Malaysia drops corruption case against deputy prime minister
Decision made at prosecution’s request, raising questions over government’s commitment to tackling graft.
Malaysian Deputy Prime Minister Ahmad Zahid Hamidi leaves the High Court in Kuala Lumpur on September 4, 2023, after a corruption case against him was dropped [Arif Kartono/AFP]Published On 4 Sep 20234 Sep 2023
Malaysia has dropped a multimillion-dollar corruption case against Deputy Prime Minister Ahmad Zahid Hamidi on charges he defrauded a foundation.
Zahid had faced 47 charges involving multiple counts of criminal breach of trust, corruption and money laundering related to the misuse of $27m of funds at Yayasan Akalbudi, a charity he established to eradicate poverty.
The Malay Mail reported that Judge Collin Lawrence Sequerah agreed on Monday to grant Zahid a discharge not amounting to an acquittal after the prosecution said it needed more time to look into the case.
A discharge not amounting to an acquittal means the prosecution can revive the charges at a later date if it wants.
“My family and I are grateful that the court has discharged me of all 47 charges,” said Zahid, who had pleaded not guilty and said the charges were politically motivated.
The defence had asked for a full acquittal and Zahid’s lawyers said planned to appeal the discharge ruling.
Zahid was charged with corruption in 2018 a few months after the once dominant United Malays National Organisation (UMNO) lost power for the first time in 60 years over widespread anger at graft and the multibillion-dollar scandal at the 1MDB state fund.
In last November’s general election, Anwar Ibrahim’s coalition fell just short of an absolute majority and worked out a coalition with UMNO and a number of other parties to form a government.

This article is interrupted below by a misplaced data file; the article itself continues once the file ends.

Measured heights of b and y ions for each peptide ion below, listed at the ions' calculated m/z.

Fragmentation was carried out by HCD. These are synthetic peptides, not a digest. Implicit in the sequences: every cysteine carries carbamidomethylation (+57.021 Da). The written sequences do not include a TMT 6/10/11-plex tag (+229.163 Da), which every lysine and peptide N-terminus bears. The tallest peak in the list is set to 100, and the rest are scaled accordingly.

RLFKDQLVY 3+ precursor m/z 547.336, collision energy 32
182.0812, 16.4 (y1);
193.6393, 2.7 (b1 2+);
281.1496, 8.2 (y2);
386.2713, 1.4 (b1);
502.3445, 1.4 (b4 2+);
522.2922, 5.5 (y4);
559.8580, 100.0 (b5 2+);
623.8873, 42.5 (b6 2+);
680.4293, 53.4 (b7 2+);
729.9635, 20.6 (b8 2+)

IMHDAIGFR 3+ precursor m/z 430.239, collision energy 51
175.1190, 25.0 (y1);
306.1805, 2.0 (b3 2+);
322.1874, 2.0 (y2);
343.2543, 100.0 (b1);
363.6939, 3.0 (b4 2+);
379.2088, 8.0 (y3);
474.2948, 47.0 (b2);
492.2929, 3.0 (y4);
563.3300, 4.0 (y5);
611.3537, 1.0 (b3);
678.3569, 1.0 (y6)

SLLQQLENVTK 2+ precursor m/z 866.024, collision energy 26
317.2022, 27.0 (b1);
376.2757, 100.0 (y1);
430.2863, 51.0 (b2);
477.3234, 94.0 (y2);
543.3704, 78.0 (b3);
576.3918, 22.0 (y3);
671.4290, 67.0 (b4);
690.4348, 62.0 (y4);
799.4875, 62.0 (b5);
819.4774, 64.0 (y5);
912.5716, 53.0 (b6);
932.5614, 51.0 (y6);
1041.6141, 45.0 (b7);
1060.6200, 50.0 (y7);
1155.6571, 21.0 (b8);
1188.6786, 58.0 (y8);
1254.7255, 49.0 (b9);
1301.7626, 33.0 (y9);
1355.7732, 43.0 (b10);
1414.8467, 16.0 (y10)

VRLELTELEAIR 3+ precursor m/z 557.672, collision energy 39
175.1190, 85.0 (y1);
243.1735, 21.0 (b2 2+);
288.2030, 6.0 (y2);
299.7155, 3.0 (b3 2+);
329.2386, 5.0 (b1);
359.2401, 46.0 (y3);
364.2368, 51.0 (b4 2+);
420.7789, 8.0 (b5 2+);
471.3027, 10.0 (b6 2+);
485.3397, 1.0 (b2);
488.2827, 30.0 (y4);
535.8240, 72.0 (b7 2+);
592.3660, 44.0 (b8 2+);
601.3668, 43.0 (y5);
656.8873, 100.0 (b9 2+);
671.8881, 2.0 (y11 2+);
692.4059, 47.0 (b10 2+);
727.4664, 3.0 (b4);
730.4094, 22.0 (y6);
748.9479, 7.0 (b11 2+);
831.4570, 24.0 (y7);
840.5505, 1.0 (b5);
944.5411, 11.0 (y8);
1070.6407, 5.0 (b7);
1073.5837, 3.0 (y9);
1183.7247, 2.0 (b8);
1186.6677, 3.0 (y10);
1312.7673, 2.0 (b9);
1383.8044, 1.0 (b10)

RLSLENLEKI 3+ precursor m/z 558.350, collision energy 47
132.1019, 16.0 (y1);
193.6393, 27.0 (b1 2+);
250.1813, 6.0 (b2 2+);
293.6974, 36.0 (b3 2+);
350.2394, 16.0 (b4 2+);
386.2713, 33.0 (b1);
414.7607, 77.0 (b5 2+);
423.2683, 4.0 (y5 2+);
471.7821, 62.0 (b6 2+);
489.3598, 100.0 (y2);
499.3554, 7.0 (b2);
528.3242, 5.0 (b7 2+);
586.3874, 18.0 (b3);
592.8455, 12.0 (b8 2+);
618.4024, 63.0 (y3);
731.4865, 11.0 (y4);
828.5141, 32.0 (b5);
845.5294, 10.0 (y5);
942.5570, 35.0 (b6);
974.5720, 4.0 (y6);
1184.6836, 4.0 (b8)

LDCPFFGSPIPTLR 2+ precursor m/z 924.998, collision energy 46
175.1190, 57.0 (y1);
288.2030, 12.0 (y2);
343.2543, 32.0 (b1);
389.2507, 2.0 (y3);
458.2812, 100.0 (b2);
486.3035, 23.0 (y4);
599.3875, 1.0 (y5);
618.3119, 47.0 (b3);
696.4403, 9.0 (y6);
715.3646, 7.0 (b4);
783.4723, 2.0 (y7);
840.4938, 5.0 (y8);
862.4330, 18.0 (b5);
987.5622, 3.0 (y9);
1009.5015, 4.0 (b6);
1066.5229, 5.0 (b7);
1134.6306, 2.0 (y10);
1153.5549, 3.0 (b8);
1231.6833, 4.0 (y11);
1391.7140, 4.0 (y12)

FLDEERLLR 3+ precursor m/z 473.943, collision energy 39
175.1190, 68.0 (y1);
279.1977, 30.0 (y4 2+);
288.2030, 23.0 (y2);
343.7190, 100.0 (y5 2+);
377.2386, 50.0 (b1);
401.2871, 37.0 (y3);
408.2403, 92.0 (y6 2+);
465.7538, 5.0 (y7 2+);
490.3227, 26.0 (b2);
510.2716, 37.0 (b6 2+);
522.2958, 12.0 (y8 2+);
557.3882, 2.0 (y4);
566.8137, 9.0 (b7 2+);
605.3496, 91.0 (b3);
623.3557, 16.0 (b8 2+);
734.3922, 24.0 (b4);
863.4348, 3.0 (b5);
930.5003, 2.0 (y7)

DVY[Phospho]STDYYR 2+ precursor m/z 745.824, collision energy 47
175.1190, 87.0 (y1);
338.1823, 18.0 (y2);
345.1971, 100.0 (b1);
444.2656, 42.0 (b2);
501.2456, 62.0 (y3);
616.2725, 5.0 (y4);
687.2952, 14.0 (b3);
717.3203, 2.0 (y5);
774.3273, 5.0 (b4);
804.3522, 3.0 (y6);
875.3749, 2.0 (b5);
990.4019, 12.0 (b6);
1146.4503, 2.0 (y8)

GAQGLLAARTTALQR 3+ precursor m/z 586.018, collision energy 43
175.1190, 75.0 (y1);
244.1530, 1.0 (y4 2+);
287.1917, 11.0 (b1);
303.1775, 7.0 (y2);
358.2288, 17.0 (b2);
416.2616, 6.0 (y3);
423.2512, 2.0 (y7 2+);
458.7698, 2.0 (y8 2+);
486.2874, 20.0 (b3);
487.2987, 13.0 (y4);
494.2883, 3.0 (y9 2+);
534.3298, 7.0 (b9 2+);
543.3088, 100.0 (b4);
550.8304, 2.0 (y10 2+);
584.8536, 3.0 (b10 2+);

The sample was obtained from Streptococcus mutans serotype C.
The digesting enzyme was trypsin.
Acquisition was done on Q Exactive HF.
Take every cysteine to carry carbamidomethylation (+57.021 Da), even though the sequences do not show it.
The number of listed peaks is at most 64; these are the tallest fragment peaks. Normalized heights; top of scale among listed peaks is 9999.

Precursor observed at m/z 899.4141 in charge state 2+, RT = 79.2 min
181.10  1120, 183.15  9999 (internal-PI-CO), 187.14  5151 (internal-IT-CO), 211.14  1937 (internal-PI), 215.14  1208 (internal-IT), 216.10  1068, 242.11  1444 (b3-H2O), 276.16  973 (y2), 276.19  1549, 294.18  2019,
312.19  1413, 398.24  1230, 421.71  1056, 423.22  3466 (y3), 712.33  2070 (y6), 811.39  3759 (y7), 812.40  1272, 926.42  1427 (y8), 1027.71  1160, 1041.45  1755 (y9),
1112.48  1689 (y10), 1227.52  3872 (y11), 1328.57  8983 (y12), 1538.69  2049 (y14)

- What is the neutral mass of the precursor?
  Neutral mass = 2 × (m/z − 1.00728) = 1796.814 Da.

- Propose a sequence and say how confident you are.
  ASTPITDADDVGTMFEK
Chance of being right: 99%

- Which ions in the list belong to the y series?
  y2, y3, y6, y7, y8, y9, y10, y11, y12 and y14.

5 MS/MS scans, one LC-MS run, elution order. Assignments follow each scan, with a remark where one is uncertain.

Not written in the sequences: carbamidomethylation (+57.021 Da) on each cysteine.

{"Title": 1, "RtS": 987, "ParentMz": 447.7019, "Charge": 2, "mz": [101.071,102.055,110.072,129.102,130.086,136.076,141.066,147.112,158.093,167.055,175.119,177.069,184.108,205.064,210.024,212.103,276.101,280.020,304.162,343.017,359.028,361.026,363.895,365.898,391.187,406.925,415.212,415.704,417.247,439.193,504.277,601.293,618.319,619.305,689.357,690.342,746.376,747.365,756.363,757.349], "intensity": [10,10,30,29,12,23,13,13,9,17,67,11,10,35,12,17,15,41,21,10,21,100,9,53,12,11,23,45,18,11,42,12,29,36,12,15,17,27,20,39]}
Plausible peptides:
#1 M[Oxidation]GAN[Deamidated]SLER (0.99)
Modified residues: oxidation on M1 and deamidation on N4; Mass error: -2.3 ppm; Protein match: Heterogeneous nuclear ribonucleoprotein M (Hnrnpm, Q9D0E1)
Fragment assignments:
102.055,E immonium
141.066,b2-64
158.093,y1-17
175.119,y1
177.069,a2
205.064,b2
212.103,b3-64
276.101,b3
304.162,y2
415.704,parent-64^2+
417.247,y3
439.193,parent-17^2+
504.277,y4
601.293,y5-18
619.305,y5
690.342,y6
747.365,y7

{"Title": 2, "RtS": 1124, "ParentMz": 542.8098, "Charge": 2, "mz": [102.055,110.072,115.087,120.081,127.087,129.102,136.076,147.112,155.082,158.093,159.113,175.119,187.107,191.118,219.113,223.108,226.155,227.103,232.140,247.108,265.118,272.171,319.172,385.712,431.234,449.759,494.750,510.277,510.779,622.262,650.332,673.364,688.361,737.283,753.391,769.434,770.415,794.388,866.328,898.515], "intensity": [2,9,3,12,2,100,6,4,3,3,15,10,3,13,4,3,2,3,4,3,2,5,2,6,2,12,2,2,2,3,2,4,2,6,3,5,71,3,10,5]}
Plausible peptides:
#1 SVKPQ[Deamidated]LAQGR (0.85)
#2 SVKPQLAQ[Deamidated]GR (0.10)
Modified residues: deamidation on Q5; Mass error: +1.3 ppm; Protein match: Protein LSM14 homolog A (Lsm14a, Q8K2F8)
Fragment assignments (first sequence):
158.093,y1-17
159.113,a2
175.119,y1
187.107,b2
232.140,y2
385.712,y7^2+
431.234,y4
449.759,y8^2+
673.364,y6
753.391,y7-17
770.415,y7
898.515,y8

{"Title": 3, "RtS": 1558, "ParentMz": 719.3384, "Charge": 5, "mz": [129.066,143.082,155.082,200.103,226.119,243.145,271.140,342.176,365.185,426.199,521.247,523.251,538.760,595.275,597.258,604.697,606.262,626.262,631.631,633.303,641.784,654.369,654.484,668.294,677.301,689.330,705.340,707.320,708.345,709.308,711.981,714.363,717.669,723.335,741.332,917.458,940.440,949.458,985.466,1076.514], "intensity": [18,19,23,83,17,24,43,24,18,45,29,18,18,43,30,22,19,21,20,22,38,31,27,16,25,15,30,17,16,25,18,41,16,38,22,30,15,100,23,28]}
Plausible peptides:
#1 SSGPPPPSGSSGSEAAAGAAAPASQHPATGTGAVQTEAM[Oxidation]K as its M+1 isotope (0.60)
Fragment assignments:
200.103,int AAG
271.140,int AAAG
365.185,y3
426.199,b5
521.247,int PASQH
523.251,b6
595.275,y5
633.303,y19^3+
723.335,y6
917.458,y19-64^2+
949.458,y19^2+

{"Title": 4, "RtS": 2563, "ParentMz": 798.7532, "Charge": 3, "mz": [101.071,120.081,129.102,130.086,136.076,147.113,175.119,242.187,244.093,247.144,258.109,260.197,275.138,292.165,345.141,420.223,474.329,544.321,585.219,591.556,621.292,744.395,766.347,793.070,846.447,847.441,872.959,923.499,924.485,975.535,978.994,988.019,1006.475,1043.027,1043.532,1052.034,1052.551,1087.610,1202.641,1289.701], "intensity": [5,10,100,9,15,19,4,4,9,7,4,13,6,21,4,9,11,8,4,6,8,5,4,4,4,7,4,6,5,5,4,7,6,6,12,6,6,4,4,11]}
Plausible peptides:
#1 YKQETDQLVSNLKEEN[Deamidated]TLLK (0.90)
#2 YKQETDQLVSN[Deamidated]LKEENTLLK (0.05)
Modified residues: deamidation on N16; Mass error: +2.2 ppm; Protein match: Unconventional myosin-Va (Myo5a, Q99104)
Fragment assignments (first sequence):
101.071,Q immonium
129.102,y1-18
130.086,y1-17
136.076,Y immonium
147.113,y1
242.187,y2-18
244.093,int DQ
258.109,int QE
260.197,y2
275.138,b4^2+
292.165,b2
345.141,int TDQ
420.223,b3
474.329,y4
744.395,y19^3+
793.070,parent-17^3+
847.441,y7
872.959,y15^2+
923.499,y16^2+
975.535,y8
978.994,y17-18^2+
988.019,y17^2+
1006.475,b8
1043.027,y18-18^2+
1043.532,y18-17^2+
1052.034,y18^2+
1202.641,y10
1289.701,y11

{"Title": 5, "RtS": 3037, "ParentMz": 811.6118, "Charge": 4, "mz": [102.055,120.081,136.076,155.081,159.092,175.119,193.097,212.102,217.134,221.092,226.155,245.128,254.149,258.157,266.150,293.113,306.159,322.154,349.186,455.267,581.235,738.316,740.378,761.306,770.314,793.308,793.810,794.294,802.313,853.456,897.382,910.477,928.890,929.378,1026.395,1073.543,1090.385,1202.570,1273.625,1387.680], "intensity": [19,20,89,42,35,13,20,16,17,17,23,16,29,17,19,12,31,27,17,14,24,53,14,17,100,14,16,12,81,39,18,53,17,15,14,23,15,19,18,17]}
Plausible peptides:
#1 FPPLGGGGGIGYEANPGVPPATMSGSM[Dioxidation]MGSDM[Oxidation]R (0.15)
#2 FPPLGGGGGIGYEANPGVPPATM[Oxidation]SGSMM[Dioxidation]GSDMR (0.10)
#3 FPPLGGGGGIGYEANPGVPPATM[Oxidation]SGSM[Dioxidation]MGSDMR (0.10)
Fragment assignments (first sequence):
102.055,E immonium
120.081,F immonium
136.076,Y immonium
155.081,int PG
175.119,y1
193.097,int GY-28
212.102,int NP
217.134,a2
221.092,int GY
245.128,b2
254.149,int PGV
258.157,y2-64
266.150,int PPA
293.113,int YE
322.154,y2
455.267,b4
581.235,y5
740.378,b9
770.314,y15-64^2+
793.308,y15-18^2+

Anwar’s Pakatan Harapan coalition had campaigned on a platform of tackling corruption, and Zahid’s discharge may add to concerns about cases against other prominent politicians, including former Prime Minister Najib Razak. Najib is currently serving a 12-year prison sentence in a 1MDB-linked case and faces a number of other 1MDB trials.
Maria Chin Abdullah, a reformist former lawmaker and prominent member of civil society, criticised the decision as a “sad day for democracy” urging a “fuller explanation” from the prosecution on why it wanted to drop the case.
“Citizens went onto the streets to protest against corrupt leaders and we expect justice to be served,” Chin Abdullah said in a statement. “The (discharge) decision is a setback and tantamount to saying: ‘Corruption is OK!’.”
In March, Anwar promised to tackle corruption “without fear or favour“.
He has said he would not interfere in court processes.
Zahid’s trial started on November 18, 2019.
In January last year, the court said the prosecution had presented sufficient evidence for the case to proceed, and Zahid was ordered to enter his defence.
The prosecution called 99 witnesses and 15 witnesses had appeared for Zahid’s defence.